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The Small Business Jobs Act: 5 Things You Need To Know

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The Small Business Jobs Act, which was signed into law by President Obama in September, contains $12 billion in tax breaks for businesses. There are no direct incentives for hiring -- the thinking is that stimulating capital investments and certain other actions by businesses will help to create new jobs.

Whether or not this model works remains to be seen, but you may be able to benefit from one or more of these tax breaks -- if you understand what they are and act in time. So which tax breaks are right for your company? Here are five things you need to know.

1. If you are self-employed and pay own health insurance premiums, you will have a lower tax bill this year.
While the payment of premiums for your staff is a business deduction, your own premiums are a personal deduction (they reduce your gross income and you don't have to itemize deductions to write off the premiums).

What's new for 2010 only is that your premiums reduce your net earnings from self-employment for purposes of the self-employment tax (covering your Social Security and Medicare taxes for the year), which can save you considerable dollars. For instance, if you pay premiums of $10,000 in 2010, you'll save about $1,500 in self-employment tax. In effect, the tax savings reduces your out-of-pocket costs for the premiums to about $8,500.

2. You may be entitled to a tax refund from prior years.
The general business credit is not a separate credit but an overall limitation on business credits. If this limitation prevents you from claiming the full credit amounts this year, you can carry back and carry over the used amounts (collectively called a general business credit carryback and carryover). Usually there's a one-year carryback and the carryforward is 20 years. For credits arising in 2010, however, the carryback period is extended to five years. This means the unused credits from 2010 can offset tax liability in the prior five years, so you can receive a tax refund now.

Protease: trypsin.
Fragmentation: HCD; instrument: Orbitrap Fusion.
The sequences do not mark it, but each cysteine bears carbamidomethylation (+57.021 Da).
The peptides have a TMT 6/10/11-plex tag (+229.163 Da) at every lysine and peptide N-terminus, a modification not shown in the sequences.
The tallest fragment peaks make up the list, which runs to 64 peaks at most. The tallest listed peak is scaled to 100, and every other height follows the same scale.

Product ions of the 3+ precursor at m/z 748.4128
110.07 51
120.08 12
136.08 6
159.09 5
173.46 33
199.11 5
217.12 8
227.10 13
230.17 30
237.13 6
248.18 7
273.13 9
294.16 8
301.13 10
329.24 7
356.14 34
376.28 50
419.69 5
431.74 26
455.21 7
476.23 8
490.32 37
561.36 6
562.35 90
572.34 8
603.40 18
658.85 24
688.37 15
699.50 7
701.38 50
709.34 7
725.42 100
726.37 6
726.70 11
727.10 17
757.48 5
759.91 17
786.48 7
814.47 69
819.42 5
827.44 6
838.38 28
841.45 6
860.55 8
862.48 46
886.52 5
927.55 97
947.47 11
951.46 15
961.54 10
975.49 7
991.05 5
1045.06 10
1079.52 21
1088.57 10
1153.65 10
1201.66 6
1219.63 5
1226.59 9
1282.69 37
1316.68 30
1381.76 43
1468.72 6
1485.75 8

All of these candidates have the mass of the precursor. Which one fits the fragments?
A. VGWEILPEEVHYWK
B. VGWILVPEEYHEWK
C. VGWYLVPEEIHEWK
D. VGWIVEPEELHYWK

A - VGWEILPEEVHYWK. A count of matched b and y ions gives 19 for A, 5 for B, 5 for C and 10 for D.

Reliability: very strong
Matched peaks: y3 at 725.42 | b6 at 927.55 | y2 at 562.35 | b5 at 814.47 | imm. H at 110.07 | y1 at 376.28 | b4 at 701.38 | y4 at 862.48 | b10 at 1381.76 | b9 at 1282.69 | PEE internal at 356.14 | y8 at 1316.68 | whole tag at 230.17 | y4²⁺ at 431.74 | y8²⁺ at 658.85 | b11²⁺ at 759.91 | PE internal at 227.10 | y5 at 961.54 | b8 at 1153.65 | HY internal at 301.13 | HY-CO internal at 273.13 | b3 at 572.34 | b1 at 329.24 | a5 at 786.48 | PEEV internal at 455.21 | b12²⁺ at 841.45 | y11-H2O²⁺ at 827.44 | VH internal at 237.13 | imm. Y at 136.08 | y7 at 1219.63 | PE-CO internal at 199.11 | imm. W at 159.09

3. You can simplify your recordkeeping for cell phones.
Until now, cell phones have been treated by the tax law, like computers and cars, as "listed property." This means the opportunity to write off the cost of cell phones in the year they were bought was only allowed if you could show that business usage was more than 50 percent (that you used the phone less than half the time for personal reasons) and you had records to back this up. The new law "delists" cell phones, allowing you to expense their full cost as long as there is only nominal personal use.

If you give your staff company-paid cell phones for business use, your employees no longer need to maintain records of their business and personal usage. The company can deduct the cost of the phones using expensing or accelerated depreciation.

4. You must act fast to benefit from some tax breaks.
While many of the tax breaks in the Small Business Jobs Act sound great, if you don't take action before the end of the year, you will lose out, because the breaks expire.

These include:

  • 100 percent exclusion for gain from the sale of qualified small-business stock held at least five years. This exclusion applies only to stock of a C corporation that meets certain requirements and which is issued after Sept. 27, 2010, and before Jan. 1, 2011.